Check All Boxes
In Jef Coburn’s In the Den of Uniquity:
- Is “uniquity” a real word or a neologism? In either case, why is it suitable for a cocktail lounge?
- How might the peculiar lighting be problematic for dining? How does the lighting affect the customers’ appearance?
- What is Carly’s dramatic function in chapter 1? What are we told about her that suggests she might return?
In Brian Clark’s That Other Guy: The article abstract gives the plot away in advance. How might it provide a practical advantage to both the author and the readers?
In Ed Blundell’s Start at the End:
- The term “mindworm” is repellent. How does the story itself indicate that it is intended ironically?
- Can you cite other examples of the self-recursive story?
In A. M. Johnson’s A New Normal:
- What is the function in the story of the three men in a dark clearing? When do they reappear?
- The space aliens are science fiction; the vampires, fantasy. How might the story be better classified? As future history? As social realism? As contemporary political satire with invented names? Something else?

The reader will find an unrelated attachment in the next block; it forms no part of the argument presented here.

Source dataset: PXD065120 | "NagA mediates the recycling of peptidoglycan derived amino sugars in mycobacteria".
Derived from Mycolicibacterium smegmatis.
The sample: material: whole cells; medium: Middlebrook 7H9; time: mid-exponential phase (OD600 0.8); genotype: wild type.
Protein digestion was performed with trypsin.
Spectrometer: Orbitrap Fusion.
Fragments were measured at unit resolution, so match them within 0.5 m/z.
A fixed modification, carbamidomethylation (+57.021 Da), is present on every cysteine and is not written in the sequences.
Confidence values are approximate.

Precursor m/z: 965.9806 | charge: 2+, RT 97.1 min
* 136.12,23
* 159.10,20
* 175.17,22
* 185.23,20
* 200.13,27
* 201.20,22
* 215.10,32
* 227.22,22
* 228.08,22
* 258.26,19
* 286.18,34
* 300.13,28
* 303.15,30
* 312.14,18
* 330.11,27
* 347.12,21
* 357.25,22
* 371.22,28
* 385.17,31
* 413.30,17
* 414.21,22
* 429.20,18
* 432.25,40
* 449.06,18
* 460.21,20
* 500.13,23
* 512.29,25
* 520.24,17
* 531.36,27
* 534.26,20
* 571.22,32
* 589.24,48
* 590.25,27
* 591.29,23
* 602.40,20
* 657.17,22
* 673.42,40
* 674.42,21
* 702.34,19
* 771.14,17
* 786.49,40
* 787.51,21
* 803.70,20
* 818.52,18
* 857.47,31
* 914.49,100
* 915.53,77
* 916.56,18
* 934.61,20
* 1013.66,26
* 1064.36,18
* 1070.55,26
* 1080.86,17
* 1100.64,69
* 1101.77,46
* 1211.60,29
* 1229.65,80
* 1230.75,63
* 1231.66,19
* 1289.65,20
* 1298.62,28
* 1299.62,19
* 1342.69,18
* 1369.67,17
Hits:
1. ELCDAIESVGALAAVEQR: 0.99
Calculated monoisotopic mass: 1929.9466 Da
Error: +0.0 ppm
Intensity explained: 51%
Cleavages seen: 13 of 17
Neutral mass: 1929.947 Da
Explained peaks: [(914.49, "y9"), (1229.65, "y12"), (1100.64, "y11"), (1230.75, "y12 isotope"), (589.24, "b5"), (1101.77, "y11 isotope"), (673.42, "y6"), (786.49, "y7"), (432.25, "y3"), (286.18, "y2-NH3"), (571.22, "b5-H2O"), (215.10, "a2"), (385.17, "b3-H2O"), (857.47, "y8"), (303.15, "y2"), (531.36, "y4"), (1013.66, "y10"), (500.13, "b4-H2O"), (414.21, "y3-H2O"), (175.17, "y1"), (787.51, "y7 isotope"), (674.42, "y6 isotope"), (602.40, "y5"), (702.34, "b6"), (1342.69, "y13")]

In Sasha A. Palmer’s Canis Familiaris:
- Bewildering Stories asks that works in English have titles at least partly in English. Why might an exception be warranted in this case?
- The story also clearly oversteps our “Dead Narrator” guideline. Why is an exception warranted in this case, as well?
In Charles C. Cole’s The Long-Distance Call: Personalities in the “afterlife” are normally expected to be angelic. How does the story depict their humanity?
In Nick Pipitone’s Cheap Carnival: Why might the tone be prosaic and matter-of-fact rather than “poetic”? How does it differ from “The Mad Ferris Wheel,” which depicts a very similar condition and experience?
- James Robert Rudolph, Casual Hunting:
- What seems to be the purpose of the poem: descriptive or cautionary?
- What point of view does it take?
- To which character might it apply — to some extent — in this issue’s long fiction: Neil or Richard?
What is a Bewildering Stories Challenge?